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While he’s not as outwardly radical as Elizabeth Warren, Bernie Sanders, and Kamala Harris, Andrew Yang has joined together two very bad ideas – universal handouts and a value-added tax.

Needless to say, I was not overflowing with praise when asked to comment.

At the risk of understatement, giving every adult a $12,000-per-year entitlement would be a recipe for bigger government and more dependency.

Even Joe Biden understands that this would erode societal capital.

And the ever-sensible Swiss, in a 2016 referendum, overwhelmingly rejected universal handouts.

Needless to say, it also would be a catastrophic mistake to give Washington several new sources of revenue to finance this scheme. A big value-added tax would be especially misguided.

Let’s take a closer look at Yang’s plan. As I noted in the interview, the Tax Foundation crunched the numbers.

Andrew Yang said he wants to provide each American adult $1,000 per month in a universal basic income (UBI) he calls a “Freedom Dividend.” He argued that this proposal could be paid for with…a combination of new revenue from a VAT, other taxes, spending cuts, and economic growth. …We estimate that his plan, as described, could only fund a little less than half the Freedom Dividend at $1,000 a month. A more realistic plan would require reducing the Freedom Dividend to $750 per month and raising the VAT to 22 percent.

If you’re interested, here are more details about his plan.

…individuals would need to choose between their current government benefits and the Freedom Dividend. As such, some individuals may decline the Freedom Dividend if they determine that their current government benefits are more valuable. The benefits that individuals would need to give up are Supplemental Nutritional Assistance Program (SNAP), Temporary Assistance for Needed Families (TANF), Supplemental Security Income (SSI), and SNAP for Women, Infants, and Child Program (WIC). To cover the additional cost of the Freedom Dividend, Yang would raise revenue in five ways: A 10 percent VAT…A tax on financial transactions…Taxing capital gains and carried interest at ordinary income rates…Remove the wage cap on the Social Security payroll tax…A $40 per metric ton carbon tax.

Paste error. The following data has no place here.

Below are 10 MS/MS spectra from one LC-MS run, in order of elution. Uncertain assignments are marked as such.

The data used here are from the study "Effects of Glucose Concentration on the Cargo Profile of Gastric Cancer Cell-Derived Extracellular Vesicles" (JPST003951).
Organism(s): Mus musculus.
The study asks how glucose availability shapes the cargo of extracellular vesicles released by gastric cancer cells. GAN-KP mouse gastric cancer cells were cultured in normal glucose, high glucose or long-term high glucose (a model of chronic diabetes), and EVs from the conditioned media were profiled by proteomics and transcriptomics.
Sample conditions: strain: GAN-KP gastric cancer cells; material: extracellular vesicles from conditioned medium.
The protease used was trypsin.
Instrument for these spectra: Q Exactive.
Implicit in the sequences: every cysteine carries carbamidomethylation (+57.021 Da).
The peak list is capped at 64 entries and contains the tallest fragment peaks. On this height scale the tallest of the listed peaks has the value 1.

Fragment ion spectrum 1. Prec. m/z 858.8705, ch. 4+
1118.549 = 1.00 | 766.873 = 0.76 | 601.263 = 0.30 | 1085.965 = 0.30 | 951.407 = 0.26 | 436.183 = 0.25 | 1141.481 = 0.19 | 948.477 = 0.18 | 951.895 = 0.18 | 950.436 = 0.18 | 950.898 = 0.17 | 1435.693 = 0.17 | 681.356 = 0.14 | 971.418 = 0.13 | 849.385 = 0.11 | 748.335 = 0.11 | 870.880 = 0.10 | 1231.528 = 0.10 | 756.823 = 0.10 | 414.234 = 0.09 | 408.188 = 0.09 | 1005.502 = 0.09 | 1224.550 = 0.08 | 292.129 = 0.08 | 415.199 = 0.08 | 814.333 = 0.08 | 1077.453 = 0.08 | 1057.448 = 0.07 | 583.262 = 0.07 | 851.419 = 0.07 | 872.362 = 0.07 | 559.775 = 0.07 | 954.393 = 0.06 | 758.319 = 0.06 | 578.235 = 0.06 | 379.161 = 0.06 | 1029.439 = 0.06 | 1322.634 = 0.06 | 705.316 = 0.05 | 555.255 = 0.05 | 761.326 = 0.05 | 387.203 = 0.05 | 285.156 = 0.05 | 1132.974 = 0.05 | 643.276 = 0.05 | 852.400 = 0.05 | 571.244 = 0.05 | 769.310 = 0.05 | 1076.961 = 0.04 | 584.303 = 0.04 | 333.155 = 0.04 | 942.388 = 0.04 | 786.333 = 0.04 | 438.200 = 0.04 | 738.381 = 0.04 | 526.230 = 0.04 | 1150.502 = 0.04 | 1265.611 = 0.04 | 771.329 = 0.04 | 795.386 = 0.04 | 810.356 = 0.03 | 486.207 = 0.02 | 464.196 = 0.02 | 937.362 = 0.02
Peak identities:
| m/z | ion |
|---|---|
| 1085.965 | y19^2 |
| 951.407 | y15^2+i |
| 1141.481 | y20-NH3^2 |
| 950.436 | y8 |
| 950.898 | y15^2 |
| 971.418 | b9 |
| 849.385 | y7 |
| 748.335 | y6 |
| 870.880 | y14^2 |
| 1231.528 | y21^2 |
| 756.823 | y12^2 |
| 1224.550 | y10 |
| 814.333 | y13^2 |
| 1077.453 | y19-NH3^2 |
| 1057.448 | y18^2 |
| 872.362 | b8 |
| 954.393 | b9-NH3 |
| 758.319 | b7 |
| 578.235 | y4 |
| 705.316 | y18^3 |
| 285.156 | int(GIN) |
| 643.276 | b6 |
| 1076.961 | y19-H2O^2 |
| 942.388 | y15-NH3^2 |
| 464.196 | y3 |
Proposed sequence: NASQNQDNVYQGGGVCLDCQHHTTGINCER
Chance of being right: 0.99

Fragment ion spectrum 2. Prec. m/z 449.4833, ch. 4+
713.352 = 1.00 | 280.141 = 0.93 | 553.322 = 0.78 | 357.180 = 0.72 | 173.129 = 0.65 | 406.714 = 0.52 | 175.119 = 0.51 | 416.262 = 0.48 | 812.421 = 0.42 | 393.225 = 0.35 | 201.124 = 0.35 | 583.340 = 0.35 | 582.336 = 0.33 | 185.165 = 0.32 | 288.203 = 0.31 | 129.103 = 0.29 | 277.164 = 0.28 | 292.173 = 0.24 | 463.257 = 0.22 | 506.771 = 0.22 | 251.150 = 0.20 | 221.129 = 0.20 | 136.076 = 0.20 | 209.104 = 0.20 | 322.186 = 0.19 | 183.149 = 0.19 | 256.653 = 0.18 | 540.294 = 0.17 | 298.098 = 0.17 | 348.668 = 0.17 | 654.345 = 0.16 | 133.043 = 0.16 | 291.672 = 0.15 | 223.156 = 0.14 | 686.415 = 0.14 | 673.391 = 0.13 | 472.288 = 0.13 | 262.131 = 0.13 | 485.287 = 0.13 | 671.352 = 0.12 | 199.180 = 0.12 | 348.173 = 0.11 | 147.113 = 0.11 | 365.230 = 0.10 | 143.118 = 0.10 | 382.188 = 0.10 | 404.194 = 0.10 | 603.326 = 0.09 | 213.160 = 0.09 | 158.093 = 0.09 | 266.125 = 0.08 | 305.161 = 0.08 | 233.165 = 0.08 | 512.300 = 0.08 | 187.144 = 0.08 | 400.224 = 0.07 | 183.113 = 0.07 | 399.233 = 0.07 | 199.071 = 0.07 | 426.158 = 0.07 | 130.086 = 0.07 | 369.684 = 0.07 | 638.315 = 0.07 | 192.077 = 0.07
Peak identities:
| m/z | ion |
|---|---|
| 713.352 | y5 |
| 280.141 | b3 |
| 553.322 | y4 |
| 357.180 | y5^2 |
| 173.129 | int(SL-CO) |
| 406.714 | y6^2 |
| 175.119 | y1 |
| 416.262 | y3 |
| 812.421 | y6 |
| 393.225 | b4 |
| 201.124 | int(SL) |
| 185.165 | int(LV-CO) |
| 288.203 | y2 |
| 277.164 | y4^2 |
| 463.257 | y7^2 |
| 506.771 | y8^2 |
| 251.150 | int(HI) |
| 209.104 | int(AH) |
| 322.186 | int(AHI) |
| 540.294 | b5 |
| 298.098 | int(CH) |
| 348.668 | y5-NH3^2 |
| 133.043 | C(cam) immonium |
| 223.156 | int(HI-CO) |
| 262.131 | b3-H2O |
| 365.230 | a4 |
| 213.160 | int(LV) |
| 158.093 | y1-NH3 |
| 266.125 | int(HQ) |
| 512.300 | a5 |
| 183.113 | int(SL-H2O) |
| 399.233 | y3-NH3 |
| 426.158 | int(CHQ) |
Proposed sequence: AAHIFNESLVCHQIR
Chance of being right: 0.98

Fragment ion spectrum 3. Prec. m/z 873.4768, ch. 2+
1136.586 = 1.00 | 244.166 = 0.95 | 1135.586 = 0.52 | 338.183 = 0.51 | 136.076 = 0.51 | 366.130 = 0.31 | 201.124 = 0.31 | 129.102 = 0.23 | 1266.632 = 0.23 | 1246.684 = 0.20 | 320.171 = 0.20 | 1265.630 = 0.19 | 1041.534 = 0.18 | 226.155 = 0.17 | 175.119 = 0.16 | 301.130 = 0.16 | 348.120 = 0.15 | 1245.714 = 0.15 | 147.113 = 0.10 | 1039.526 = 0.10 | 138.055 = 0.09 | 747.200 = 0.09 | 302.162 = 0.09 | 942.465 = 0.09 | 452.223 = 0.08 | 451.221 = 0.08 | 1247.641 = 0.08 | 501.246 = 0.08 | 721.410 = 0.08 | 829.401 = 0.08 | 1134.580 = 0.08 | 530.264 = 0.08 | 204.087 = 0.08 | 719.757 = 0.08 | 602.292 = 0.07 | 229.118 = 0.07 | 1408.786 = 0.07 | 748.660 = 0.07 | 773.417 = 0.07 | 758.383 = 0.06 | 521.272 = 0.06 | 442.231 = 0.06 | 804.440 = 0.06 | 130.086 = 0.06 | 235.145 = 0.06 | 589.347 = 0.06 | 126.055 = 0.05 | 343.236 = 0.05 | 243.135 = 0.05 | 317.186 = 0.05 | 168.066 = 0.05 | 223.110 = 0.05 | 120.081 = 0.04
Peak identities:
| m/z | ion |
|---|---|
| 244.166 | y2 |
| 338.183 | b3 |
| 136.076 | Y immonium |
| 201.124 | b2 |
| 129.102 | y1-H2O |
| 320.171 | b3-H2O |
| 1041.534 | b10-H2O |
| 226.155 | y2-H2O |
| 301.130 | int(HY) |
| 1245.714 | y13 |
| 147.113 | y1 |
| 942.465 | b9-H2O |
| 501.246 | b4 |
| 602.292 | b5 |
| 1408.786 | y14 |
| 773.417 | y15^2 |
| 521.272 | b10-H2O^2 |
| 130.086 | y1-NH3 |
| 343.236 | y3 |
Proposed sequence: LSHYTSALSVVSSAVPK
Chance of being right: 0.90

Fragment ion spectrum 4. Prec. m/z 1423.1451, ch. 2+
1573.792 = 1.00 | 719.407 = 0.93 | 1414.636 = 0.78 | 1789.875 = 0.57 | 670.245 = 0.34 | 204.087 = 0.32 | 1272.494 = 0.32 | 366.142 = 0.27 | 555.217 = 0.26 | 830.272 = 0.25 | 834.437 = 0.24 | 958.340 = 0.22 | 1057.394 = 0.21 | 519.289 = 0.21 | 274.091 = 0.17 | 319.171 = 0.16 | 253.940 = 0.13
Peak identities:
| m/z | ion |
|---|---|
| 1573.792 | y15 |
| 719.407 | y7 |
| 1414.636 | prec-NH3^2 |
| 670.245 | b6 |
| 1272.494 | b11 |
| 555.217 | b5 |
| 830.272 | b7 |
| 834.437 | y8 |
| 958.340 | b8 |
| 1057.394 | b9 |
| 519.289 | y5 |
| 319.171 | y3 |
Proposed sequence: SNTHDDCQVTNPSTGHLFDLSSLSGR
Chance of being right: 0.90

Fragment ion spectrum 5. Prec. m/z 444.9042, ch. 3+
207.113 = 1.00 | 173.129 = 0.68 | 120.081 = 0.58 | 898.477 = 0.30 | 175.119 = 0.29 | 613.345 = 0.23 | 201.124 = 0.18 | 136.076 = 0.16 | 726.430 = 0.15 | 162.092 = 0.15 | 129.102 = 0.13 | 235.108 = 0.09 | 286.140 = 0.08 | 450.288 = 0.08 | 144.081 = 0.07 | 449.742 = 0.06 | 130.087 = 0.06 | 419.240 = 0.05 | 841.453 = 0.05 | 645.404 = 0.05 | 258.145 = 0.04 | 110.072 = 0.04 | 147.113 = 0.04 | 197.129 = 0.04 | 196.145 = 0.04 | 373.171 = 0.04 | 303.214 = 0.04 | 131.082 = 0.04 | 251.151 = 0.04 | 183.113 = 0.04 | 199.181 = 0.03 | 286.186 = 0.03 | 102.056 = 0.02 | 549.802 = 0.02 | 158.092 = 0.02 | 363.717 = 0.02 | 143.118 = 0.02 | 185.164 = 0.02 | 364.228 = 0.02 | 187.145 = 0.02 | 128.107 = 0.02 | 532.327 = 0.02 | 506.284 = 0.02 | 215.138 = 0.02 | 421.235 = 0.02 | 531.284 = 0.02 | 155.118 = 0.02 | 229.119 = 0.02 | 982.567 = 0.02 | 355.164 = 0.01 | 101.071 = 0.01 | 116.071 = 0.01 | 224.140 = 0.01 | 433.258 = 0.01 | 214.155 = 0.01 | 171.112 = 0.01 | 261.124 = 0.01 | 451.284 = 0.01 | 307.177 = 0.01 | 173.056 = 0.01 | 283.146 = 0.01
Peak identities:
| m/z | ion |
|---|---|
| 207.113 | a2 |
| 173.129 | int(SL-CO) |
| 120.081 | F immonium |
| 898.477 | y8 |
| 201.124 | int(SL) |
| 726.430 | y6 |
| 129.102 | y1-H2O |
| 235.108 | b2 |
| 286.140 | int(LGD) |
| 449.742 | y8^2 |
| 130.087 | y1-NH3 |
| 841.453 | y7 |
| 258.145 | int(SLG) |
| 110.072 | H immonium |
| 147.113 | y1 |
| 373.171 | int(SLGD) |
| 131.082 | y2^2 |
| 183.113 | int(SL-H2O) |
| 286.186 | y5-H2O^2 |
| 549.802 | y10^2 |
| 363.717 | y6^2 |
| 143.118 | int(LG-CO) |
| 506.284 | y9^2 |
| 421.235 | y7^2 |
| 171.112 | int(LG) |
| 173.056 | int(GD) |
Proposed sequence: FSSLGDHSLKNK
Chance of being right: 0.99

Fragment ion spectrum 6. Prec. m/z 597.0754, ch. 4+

By the way, Yang has already waffled on some of his spending offsets, recently stating that the so-called Freedom Dividend wouldn’t replace existing programs.

In any event, the economic and budgetary effects would be bad news.

…his overall plan would reduce the long-run size of the economy and the tax base. The three major taxes in his plan (VAT, carbon tax, and payroll tax increase), while efficient sources of revenue, would tend to reduce labor force participation by reducing the after-tax returns to working. Using the Tax Foundation Model, we estimate that the weighted average marginal tax rate on labor income would increase by about 8.6 percentage points. The resulting reduction in hours worked would ultimately reduce output by 3 percent. We estimate that Yang would lose about $124 billion each year in revenue due to the lower output.

Here’s how the Tax Foundation scores the plan.

As you can see, the VAT, the financial transactions tax, the higher capital gains tax, and the increase in the payroll tax burden don’t even cover half the cost of the universal handout.

P.S. When the Tax Foundation say a tax is an “efficient source of revenue,” that means that it would result in a modest level of economic damage on a per-dollar-collected basis. This is why they show a rather modest amount of negative revenue feedback (-$124 billion).

I think they’re being too kind. Extending the Social Security payroll tax to all income would result in a huge increase in marginal tax rates on investors, entrepreneurs, and other high-income taxpayers. As explained a few days ago, those are the people who are very responsive to changes in tax rates.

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There’s general agreement among public finance experts that personal income taxes and corporate income taxes, on a per-dollar-collected basis, do the most economic damage.

And I suspect there’s a lot of agreement that this is because these levies often have high marginal tax rates and often are accompanied by a significant bias against income that is saved and invested.

Payroll tax and consumption taxes, by contrast, are thought to be less damaging because they generally don’t have “progressive rates” and they are “neutral,” meaning they rarely involve any double taxation of saving and investment.

But “less damaging” is not the same as “no damage.”

Such taxes still drive a wedge between pre-tax income and post-tax consumption, so they do result in less economic activity (what economists refer to as “deadweight loss“).

And the deadweight loss can be significant if the overall tax burden is sufficiently onerous (as is the case in many European nations).